There the agency will anchor a 56-acre development called Hoffman Town Center, named for the Hoffman family, owner and developer of the project.
Once the deal was inked, however, the client — Hoffman Family LLC — and its advisers almost immediately disagreed over what JLL’s team was owed for its work. JLL said the commission was a little over $6.6 million, or 2 percent of the $330 million lease.
Representatives for the Hoffman family argued in court that it owed only $1 million in part because one member of the JLL team, Arthur M. Turowski, was not eligible for a commission because he was not a licensed broker.
Last year a judge in U.S. District Court in Alexandria agreed with the family, but JLL appealed and won a unanimous opinion Wednesday from a three-judge panel of the U.S. Court of Appeals for the 4th Circuit in Richmond.
Although Judge Allyson K. Duncan acknowledged in her ruling that Turowski was not a licensed broker in Virginia, she and the other judges disagreed with the lower court’s ruling that Hoffman was within its rights not to pay the brokerage fees.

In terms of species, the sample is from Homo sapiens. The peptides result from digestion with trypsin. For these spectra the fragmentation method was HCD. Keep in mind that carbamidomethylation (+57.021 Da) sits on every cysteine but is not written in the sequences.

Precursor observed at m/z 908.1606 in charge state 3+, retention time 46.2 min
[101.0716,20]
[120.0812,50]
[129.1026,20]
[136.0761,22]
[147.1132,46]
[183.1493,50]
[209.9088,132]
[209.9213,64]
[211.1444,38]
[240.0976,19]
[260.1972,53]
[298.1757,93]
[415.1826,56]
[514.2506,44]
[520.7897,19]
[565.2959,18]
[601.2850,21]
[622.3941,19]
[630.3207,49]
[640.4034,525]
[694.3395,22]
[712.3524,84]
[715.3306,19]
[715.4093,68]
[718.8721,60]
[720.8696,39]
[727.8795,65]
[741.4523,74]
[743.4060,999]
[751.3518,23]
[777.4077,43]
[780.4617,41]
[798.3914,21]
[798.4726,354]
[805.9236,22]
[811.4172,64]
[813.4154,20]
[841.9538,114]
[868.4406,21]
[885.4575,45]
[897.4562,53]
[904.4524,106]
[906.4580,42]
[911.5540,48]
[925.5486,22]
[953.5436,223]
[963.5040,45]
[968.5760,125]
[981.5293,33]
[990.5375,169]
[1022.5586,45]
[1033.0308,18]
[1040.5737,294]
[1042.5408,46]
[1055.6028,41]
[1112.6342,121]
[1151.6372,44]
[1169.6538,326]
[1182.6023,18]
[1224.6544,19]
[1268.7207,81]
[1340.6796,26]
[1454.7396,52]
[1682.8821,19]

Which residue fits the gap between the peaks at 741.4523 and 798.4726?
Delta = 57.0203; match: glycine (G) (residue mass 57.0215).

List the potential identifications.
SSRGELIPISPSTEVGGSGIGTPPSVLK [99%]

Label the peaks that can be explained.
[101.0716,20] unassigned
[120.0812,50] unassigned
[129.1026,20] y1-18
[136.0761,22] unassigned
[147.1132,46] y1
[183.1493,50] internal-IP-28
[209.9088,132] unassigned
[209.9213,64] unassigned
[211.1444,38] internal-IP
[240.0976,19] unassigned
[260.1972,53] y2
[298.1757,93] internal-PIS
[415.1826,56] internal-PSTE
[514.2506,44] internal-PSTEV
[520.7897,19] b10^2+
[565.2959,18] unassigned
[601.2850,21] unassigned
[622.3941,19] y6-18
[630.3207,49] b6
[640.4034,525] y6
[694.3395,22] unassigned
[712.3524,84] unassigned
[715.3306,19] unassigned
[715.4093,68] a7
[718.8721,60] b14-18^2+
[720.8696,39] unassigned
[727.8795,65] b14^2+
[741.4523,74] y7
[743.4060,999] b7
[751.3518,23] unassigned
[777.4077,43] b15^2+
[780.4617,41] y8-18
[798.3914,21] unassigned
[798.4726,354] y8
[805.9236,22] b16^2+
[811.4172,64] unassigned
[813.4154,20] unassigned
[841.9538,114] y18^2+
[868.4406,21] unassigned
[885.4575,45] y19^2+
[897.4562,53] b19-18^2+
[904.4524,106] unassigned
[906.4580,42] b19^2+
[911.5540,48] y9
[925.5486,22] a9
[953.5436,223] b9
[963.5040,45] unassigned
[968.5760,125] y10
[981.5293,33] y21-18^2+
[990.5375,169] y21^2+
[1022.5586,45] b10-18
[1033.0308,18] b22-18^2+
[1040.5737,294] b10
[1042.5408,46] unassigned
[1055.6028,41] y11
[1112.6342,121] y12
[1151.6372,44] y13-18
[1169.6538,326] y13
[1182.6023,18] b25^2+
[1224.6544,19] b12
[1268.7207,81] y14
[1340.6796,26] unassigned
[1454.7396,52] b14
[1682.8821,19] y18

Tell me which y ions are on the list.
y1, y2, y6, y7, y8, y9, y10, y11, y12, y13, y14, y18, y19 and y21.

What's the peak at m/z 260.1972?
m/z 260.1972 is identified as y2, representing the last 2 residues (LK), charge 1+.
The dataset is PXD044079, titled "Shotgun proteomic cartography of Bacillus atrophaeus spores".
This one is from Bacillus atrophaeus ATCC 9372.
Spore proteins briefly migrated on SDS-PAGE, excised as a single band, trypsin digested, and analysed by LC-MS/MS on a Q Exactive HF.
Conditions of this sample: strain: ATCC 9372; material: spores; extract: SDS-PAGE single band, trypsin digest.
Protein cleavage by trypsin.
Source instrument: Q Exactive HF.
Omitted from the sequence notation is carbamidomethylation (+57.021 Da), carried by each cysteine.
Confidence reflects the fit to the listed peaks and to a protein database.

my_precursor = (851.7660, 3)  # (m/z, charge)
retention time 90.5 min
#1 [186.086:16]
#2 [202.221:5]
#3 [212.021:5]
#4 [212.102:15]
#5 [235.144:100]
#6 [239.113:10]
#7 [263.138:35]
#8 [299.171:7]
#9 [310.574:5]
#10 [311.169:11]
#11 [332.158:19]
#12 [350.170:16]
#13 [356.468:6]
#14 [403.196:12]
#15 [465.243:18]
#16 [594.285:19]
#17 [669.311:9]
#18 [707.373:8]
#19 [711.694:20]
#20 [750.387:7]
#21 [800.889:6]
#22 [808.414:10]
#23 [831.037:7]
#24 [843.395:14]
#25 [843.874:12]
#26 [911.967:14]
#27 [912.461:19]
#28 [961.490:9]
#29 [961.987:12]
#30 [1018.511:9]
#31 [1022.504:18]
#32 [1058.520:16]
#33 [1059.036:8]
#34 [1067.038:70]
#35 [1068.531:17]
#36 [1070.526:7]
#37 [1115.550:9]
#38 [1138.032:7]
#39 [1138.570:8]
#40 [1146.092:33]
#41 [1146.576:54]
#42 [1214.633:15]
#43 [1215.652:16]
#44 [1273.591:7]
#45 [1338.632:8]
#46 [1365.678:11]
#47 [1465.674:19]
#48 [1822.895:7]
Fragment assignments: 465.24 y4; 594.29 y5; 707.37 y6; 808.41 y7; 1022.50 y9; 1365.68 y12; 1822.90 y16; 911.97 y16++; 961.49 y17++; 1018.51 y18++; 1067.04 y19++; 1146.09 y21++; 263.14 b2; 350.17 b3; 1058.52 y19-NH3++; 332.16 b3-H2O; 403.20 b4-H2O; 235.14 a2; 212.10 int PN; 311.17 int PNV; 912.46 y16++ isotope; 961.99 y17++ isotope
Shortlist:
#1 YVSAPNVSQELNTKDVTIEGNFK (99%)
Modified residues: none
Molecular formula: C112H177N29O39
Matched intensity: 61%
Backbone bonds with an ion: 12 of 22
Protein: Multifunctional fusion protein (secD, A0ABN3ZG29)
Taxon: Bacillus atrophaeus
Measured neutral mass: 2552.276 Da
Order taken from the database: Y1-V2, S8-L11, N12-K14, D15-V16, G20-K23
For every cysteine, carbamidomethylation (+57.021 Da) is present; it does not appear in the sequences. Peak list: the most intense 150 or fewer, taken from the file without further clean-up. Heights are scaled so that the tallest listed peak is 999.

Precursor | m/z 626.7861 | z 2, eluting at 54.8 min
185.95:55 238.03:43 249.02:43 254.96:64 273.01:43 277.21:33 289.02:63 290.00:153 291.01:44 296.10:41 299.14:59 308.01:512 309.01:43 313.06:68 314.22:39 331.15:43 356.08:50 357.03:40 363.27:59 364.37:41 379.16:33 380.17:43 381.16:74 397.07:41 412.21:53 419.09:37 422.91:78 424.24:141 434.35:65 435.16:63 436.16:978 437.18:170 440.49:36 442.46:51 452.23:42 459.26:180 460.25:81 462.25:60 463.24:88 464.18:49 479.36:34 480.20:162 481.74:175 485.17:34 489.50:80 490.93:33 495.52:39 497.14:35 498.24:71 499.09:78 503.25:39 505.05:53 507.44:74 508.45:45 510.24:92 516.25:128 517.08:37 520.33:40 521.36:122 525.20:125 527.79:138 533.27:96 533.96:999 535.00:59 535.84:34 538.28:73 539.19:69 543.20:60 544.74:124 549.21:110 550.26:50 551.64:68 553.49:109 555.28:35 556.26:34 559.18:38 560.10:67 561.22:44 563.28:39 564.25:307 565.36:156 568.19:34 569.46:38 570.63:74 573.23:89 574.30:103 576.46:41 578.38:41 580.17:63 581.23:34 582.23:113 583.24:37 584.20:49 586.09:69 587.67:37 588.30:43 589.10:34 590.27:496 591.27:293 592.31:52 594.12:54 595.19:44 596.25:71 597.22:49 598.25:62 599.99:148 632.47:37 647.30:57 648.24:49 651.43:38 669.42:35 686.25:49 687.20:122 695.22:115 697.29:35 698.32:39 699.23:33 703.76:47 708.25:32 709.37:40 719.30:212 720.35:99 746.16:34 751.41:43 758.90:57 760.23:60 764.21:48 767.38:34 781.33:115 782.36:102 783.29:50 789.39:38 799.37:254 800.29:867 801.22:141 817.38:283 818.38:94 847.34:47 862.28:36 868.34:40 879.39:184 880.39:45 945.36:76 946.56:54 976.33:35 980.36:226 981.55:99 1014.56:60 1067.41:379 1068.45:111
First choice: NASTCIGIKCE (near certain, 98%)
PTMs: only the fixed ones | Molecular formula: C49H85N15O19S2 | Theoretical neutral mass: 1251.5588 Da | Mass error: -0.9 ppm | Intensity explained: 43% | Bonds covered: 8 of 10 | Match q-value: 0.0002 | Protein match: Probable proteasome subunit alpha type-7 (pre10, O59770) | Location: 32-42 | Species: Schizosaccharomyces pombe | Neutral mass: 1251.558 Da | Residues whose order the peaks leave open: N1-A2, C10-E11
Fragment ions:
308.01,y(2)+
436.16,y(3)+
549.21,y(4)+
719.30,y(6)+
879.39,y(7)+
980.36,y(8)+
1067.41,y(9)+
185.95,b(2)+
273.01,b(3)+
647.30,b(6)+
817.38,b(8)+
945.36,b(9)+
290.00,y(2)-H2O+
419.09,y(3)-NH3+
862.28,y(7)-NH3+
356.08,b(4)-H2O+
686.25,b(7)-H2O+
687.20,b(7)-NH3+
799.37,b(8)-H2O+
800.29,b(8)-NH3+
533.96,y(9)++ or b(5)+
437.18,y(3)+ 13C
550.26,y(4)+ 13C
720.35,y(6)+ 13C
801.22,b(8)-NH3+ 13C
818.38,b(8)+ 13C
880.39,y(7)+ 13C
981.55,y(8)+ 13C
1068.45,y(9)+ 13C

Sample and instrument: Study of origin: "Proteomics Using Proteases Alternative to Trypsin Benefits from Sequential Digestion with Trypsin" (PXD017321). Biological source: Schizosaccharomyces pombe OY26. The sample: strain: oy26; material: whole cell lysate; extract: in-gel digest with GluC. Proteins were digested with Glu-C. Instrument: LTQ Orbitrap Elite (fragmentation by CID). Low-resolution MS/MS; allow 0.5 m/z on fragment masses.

“Hoffman can point to no authority under Virginia law that would compel a forfeiture of JLL’s commission under the circumstances presented here,” Duncan wrote.
The ruling means that barring a settlement, the case is likely headed to a jury.
A spokeswoman for JLL, Mittie Rooney, said the company was “looking forward to resolving this matter at the district court” and was “committed to getting great results for our clients as we did for the Hoffman family with the National Science Foundation lease.”
JLL’s attorney, Stephen M. Sayers of Hunton & Williams, said he expected to see the court set a jury trial date soon. “We were absolutely pleased that the court ruled JLL’s way and it didn’t appear to be a particularity close case,” he said.
An attorney for Hoffman Family LLC did not return a request seeking comment.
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